Shareholders can sell their business to an Employee Stock Ownership Plan (ESOP) in order to achieve a number of objectives, including gaining liquidity, transitioning ownership to the next generation of leadership and rewarding the people who helped make the firm successful. As an ESOP is a qualified retirement plan, wealth creation for employees is one of the greatest benefits of an ESOP.
When structured correctly, ESOPs can work successfully for the selling shareholders, employee participants, and the company. The shareholders of a company are able to sell company stock without placing the jobs of their employees at risk, as may occur when selling to a third party. Employees earn generous retirement benefits if the company performs well through their holdings of the company’s stock, which is repurchased from their accounts, generally upon retirement. This provides a meaningful incentive for employees to work harder so their company and their retirement balances do well. According to recent data, this dedication and commitment is paying off.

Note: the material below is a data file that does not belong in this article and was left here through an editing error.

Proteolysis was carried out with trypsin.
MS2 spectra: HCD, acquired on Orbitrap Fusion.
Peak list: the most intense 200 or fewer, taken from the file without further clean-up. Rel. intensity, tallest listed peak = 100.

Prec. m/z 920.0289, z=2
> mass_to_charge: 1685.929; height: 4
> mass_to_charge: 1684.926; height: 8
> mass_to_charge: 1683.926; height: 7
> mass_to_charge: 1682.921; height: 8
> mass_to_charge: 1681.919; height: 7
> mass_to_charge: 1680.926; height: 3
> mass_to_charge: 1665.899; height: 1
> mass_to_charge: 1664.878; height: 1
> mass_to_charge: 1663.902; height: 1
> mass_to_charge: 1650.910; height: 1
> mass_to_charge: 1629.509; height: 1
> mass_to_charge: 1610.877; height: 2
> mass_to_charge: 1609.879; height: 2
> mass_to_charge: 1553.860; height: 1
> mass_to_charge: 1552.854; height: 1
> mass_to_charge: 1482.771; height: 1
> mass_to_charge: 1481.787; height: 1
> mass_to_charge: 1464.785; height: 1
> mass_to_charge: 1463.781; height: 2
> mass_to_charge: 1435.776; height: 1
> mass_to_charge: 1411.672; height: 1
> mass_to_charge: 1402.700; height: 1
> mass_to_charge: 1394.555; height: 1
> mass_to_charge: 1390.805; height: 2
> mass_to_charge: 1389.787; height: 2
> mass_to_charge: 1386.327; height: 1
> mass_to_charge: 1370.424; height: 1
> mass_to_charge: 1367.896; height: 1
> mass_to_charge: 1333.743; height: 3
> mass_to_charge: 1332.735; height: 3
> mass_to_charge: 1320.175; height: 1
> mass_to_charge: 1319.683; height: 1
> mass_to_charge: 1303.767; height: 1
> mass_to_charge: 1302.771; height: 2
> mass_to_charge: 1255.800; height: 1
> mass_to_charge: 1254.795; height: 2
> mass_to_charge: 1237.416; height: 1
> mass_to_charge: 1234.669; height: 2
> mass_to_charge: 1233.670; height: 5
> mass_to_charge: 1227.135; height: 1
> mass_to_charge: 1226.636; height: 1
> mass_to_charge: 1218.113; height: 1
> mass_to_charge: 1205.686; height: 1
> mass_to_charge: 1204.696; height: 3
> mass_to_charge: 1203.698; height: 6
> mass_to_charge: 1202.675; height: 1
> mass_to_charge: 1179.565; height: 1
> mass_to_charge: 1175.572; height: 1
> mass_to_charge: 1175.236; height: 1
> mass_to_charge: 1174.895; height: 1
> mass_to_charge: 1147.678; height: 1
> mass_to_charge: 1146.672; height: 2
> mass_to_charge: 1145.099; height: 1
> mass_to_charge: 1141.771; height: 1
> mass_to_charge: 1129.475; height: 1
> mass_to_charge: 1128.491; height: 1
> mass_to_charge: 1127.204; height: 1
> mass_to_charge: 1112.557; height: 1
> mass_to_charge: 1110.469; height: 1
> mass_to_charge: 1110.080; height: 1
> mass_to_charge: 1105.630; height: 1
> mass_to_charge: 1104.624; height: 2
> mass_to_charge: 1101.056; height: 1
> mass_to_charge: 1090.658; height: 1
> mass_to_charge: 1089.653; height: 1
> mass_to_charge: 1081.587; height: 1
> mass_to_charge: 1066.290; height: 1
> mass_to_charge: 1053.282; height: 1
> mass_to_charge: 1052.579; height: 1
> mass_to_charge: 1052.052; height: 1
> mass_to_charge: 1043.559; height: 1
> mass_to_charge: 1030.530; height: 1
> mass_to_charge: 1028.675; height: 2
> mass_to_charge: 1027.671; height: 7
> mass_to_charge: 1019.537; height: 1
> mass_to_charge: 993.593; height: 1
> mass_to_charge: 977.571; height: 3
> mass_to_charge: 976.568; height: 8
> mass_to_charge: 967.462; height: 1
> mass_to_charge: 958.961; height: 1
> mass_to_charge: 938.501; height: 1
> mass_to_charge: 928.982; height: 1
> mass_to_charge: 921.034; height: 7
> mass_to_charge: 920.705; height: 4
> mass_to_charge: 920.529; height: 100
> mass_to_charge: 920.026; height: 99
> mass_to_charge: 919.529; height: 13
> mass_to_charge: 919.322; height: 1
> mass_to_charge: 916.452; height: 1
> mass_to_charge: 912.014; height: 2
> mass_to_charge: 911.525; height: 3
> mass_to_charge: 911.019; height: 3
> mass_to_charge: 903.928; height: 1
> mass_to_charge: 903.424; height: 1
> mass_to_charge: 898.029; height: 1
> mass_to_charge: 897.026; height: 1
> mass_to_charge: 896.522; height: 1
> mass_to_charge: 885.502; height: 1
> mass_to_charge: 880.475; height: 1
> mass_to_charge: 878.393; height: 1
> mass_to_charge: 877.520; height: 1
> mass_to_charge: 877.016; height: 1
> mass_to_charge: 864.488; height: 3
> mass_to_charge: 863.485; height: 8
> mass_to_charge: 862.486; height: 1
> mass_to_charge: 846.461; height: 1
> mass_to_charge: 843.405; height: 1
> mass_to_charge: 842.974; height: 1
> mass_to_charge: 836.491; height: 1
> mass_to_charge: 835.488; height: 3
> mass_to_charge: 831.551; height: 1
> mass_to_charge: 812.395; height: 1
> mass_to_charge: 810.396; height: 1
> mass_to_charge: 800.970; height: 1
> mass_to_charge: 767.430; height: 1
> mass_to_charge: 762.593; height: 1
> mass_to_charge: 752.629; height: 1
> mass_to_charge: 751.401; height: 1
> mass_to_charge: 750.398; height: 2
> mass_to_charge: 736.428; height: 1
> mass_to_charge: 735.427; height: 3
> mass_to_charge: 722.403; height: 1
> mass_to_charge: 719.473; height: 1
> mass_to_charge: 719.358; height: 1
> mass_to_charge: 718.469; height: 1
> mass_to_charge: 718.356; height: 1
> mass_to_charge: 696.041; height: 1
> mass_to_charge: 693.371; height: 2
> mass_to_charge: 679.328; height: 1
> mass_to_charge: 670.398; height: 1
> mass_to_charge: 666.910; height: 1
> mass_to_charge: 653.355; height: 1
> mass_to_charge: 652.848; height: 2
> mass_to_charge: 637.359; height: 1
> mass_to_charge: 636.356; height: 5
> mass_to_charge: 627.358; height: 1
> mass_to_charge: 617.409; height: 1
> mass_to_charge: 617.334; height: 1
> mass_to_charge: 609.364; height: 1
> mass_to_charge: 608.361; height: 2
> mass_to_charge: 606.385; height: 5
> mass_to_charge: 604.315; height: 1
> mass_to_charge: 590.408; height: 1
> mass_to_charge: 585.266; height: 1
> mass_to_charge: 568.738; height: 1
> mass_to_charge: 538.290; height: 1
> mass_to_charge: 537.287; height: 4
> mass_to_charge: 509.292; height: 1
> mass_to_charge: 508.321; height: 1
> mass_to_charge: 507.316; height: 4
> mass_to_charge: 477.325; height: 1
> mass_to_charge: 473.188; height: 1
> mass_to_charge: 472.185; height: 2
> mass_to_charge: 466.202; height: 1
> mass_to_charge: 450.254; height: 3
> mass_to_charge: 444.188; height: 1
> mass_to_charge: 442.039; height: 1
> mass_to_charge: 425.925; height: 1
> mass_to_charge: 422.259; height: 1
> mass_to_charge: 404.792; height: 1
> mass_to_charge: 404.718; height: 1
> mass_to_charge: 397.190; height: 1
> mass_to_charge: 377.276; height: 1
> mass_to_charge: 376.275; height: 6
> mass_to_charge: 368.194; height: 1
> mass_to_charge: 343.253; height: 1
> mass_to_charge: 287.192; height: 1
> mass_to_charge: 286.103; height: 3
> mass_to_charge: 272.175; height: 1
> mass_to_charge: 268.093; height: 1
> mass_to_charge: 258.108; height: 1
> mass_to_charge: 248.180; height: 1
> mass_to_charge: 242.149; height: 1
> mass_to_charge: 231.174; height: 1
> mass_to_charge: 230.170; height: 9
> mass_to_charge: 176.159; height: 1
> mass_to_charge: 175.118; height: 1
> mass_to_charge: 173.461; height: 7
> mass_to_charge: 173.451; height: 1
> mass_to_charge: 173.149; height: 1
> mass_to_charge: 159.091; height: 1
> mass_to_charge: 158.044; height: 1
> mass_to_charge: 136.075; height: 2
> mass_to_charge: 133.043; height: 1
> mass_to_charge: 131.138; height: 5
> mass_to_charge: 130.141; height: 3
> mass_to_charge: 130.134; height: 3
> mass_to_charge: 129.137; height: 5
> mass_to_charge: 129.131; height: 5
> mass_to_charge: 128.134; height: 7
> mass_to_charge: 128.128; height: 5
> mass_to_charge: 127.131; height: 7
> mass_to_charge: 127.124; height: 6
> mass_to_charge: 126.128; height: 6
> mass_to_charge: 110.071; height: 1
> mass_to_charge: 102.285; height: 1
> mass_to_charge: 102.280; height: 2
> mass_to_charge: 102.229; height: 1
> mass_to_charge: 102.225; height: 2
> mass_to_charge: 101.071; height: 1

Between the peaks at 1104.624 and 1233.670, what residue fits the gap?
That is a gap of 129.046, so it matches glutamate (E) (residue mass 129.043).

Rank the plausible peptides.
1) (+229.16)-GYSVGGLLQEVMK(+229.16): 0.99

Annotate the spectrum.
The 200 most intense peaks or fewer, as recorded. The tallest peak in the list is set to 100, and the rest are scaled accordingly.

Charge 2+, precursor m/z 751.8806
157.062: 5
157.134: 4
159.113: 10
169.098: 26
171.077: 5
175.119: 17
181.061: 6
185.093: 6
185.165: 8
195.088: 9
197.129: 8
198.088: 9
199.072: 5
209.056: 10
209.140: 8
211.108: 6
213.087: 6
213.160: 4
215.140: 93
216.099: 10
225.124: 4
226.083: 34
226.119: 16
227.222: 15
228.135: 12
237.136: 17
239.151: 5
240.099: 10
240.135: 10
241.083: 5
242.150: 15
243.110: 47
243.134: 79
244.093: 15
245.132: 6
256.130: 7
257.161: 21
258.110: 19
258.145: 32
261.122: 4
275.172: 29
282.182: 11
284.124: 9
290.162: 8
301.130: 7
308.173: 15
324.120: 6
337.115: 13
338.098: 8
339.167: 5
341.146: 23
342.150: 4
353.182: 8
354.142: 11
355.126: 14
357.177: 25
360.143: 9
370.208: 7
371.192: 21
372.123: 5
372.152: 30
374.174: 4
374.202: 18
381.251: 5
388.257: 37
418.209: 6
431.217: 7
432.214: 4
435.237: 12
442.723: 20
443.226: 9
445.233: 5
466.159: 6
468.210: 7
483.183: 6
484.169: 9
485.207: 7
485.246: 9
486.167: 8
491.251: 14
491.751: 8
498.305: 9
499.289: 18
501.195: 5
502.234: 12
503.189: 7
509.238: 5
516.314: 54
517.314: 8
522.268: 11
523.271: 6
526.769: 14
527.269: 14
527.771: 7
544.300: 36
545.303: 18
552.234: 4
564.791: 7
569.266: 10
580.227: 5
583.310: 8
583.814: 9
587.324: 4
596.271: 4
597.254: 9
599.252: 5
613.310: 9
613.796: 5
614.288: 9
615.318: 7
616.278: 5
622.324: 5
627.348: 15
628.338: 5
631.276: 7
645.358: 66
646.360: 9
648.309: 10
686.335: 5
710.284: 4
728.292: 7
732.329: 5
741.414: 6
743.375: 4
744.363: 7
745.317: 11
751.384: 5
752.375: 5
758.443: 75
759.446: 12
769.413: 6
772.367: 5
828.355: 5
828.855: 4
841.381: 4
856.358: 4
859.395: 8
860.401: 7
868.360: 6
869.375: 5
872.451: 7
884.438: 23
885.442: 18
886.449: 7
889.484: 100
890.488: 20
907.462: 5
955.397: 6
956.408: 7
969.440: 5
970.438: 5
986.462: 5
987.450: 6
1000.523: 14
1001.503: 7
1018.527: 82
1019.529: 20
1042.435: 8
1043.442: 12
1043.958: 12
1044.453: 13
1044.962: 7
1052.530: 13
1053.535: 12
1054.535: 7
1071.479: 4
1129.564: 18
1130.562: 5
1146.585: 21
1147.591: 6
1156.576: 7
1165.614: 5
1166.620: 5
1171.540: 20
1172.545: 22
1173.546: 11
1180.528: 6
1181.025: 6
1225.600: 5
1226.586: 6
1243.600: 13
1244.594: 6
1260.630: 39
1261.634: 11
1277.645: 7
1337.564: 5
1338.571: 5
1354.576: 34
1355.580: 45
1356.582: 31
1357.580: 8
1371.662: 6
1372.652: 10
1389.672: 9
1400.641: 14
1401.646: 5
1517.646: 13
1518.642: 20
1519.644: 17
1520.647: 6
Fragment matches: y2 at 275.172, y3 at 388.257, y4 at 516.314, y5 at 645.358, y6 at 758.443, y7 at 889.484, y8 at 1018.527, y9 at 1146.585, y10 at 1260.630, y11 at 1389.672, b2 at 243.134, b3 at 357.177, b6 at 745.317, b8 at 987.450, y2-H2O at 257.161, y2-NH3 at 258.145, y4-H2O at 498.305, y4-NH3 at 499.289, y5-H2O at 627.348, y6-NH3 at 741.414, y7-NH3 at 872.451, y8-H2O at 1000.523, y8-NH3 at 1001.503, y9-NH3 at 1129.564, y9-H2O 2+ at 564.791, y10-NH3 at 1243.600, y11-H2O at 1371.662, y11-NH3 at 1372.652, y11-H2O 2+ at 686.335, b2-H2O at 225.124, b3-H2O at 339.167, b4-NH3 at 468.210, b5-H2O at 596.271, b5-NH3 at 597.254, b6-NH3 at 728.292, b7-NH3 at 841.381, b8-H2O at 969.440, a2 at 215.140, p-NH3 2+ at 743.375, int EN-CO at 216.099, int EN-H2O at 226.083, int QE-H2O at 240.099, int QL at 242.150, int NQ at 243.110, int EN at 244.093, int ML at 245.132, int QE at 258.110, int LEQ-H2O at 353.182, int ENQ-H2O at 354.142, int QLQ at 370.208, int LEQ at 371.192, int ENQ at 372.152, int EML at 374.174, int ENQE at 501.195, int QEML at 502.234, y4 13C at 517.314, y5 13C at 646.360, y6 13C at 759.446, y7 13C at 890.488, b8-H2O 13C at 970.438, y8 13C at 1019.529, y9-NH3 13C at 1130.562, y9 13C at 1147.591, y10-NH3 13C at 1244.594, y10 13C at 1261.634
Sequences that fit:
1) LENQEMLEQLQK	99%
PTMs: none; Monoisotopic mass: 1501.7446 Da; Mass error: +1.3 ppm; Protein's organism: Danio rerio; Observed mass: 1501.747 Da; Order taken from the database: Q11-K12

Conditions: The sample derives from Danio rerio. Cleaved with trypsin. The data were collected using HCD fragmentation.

“Participants in S-Corp ESOPs saw their total returns grow by 11.5 percent.”
ESOPs performing well
New data released from Ernst & Young illustrates private employee stock ownership retirement plans, commonly referred to as “S-Corp ESOPs”, outperformed the S&P 500 Total Returns Index by 62 percent in terms of total return per participant. In addition, net assets increased more than 300 percent and distributions to participants totaled nearly $30 billion between the years 2002 and 2012.
The study discovered participants in S-Corp ESOPs saw their total returns grow by 11.5 percent compound annual growth rate, while the S&P 500 Total Returns Index only experienced a 7.1 percent growth rate during the same time span.
As the numbers indicate, S-Corp ESOPs can be very successful and provide tremendous retirement benefits for employees. For the right company, ESOPs can align extremely well with the best interests of the employees, company, and selling shareholder.